REVIEW: Undress Me
– By Stephen Harper
They say the best things come in small packages and this is certainly the case with Amelia Moses’ new short film UNDRESS ME.
The film centers on a young college freshman named Alice as she enters a lively fraternity party, in what appears to be a tactic to try and fit in and meet new people or friends. She soon disappears and becomes a wallflower, only to be discovered by a male partygoer and embarks upstairs to his room and into a very uneasy sexual encounter.
The days that follow become extremely surreal and horrific as Alice begins to not only feel dejected but deteriorate physically. When I say physically I truly mean Alice suffers horrendously. Clawing and ripping off parts of her own flesh. There’s one very unpleasant shower sequence that is so well done from performance, direction to SFX that it had me feeling a tad queasy. Unfortunately for Alice and my stomach things don’t let up from there on, but I urge people who don’t like the body-horror genre not to switch off at this point as this is an absolutely terrific little gem. The body-horror is clearly metaphorical for…well I won’t spoil anything, you need to view it for yourself. In fact I think there’s many messages on display here and I haven’t quite made my mind up on which theory I actually prefer best, but that’s one of the film’s major strengths, that it lets the audience decide what message it’s transmitting.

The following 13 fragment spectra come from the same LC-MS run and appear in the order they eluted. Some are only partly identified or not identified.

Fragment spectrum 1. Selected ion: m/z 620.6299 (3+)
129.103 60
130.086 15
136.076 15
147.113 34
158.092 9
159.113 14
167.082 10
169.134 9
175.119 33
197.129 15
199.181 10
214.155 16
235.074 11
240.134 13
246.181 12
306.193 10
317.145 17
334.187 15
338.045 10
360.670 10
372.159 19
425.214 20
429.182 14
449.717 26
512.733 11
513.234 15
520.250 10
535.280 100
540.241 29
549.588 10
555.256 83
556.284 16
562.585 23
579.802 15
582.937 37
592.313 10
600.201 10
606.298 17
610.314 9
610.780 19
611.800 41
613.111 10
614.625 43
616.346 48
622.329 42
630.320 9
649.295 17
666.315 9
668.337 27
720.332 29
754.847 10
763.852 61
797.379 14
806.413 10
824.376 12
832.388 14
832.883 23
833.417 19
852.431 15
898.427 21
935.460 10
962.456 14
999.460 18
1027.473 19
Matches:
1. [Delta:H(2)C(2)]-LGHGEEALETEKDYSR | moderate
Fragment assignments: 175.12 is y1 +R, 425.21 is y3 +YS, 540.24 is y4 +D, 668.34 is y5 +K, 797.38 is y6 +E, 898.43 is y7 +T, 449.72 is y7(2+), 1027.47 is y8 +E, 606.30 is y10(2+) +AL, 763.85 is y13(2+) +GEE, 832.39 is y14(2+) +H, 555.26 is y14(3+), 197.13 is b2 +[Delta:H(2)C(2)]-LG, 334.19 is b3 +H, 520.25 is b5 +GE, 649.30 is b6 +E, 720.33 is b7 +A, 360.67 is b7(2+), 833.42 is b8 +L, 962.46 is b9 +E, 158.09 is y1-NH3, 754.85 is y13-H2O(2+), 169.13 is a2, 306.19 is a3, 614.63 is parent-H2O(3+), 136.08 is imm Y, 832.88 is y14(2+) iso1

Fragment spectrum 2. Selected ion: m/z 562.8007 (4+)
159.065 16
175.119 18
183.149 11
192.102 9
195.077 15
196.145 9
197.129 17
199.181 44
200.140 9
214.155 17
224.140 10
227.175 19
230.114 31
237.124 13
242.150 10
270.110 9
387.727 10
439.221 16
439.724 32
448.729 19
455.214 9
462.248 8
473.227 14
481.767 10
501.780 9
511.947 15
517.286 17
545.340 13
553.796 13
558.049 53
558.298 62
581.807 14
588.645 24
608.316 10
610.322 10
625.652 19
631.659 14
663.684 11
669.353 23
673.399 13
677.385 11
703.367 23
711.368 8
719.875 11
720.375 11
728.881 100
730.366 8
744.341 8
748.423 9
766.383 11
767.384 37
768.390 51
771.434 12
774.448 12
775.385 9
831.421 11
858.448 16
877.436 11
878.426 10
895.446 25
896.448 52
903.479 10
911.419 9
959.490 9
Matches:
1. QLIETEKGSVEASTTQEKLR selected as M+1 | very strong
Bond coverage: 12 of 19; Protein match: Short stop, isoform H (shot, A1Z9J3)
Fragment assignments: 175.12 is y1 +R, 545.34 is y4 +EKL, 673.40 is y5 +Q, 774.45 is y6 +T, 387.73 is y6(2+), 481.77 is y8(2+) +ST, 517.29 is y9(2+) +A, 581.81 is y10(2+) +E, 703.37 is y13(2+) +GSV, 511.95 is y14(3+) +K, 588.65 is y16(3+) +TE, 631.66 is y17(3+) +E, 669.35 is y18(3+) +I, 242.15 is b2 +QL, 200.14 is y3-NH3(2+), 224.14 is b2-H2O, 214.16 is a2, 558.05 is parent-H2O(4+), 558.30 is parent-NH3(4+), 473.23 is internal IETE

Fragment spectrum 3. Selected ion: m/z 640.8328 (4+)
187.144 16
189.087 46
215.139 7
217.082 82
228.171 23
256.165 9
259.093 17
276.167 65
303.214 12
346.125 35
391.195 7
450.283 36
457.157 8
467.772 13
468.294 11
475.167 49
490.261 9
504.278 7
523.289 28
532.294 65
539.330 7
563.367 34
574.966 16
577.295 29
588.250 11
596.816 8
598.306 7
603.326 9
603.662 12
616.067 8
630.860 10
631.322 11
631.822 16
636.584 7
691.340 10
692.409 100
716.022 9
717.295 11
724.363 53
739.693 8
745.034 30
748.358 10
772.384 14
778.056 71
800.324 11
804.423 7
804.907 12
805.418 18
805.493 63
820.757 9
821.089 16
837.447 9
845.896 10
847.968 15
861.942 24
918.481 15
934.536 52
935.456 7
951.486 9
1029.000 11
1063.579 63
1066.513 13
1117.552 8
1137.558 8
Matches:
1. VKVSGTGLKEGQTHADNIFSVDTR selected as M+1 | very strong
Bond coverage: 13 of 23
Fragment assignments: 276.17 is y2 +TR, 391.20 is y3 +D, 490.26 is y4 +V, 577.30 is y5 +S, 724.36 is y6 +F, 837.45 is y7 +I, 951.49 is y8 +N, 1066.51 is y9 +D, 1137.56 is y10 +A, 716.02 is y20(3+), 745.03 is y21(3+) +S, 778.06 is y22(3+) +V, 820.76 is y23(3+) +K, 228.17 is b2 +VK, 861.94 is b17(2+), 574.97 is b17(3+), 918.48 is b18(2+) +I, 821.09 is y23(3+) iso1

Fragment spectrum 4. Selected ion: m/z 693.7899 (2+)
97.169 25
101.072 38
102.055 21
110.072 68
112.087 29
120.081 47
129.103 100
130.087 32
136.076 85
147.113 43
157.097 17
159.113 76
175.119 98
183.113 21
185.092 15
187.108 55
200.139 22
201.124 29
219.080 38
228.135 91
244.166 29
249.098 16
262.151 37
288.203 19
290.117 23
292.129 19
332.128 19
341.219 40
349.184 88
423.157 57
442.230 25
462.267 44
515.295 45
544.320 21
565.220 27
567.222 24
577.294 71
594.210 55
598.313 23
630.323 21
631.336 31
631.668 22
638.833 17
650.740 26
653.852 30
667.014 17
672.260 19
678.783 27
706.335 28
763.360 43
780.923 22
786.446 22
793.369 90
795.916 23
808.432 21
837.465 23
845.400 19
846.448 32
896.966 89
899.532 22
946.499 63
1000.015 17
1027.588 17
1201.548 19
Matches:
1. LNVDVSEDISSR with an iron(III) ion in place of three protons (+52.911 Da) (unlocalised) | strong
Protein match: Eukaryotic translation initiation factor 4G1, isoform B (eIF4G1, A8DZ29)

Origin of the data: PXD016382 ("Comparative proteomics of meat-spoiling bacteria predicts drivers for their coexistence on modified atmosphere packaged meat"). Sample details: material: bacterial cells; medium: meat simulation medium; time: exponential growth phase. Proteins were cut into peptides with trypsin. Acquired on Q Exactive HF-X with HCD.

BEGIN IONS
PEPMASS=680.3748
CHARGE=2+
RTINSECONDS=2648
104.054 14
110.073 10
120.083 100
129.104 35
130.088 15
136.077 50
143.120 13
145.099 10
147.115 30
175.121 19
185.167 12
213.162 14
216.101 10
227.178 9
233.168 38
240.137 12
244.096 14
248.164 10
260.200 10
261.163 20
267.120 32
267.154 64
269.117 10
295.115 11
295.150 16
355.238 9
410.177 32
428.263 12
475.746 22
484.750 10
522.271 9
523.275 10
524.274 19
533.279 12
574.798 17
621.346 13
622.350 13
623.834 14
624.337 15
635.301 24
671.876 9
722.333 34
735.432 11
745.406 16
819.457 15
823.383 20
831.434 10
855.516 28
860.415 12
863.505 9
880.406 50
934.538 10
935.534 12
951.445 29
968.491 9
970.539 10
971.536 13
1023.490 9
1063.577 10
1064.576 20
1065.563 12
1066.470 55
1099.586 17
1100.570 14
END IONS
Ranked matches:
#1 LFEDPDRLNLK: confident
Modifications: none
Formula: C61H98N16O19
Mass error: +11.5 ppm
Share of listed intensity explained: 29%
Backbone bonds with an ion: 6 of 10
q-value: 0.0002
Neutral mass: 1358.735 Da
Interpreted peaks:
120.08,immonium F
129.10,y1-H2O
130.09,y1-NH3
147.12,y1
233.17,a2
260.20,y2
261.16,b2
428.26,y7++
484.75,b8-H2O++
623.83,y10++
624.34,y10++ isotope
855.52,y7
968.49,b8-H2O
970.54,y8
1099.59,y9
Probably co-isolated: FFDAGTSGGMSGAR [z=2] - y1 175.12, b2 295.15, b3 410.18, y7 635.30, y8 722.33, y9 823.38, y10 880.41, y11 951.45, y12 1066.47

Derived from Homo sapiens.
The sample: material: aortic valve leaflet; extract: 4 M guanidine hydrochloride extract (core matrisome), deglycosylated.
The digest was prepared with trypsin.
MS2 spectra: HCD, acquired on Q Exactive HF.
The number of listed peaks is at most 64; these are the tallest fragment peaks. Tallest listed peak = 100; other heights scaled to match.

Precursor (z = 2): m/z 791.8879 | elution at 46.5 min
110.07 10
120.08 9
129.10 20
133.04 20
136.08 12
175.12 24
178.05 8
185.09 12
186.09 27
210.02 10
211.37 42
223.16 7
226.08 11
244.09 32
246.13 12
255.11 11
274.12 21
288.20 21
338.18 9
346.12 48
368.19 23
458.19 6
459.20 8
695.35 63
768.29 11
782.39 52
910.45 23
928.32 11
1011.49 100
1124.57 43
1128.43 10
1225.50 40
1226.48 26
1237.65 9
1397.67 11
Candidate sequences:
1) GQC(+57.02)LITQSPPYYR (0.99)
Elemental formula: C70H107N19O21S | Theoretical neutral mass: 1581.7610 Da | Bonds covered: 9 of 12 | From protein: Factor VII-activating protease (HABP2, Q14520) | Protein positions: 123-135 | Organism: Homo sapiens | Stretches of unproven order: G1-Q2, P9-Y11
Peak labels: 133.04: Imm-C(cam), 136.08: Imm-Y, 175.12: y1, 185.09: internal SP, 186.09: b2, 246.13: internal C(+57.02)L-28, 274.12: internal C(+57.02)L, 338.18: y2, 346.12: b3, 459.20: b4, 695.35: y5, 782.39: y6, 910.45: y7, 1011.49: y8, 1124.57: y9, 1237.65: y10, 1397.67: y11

This is the second body-horror short film that has flawed me this year and both with similar characteristics. The first was Jake Hammond’s PIGSKIN, which feels like a sort of companion piece to UNDRESS ME. I’m the first to admit that I wasn’t a huge fan of body-horror, but after PIGSKIN and now UNDRESS ME this has changed my entire perception. Mainly because it proves in the right director’s hands, with a pure underlying message, you can produce a piece that’s not only horrifying on the exterior, but also internally.
UNDRESS ME is horror in its purest form. It not only showcases a stunning piece of film, but a director in Amelia Moses that could be potentially one of the most exciting filmmakers around.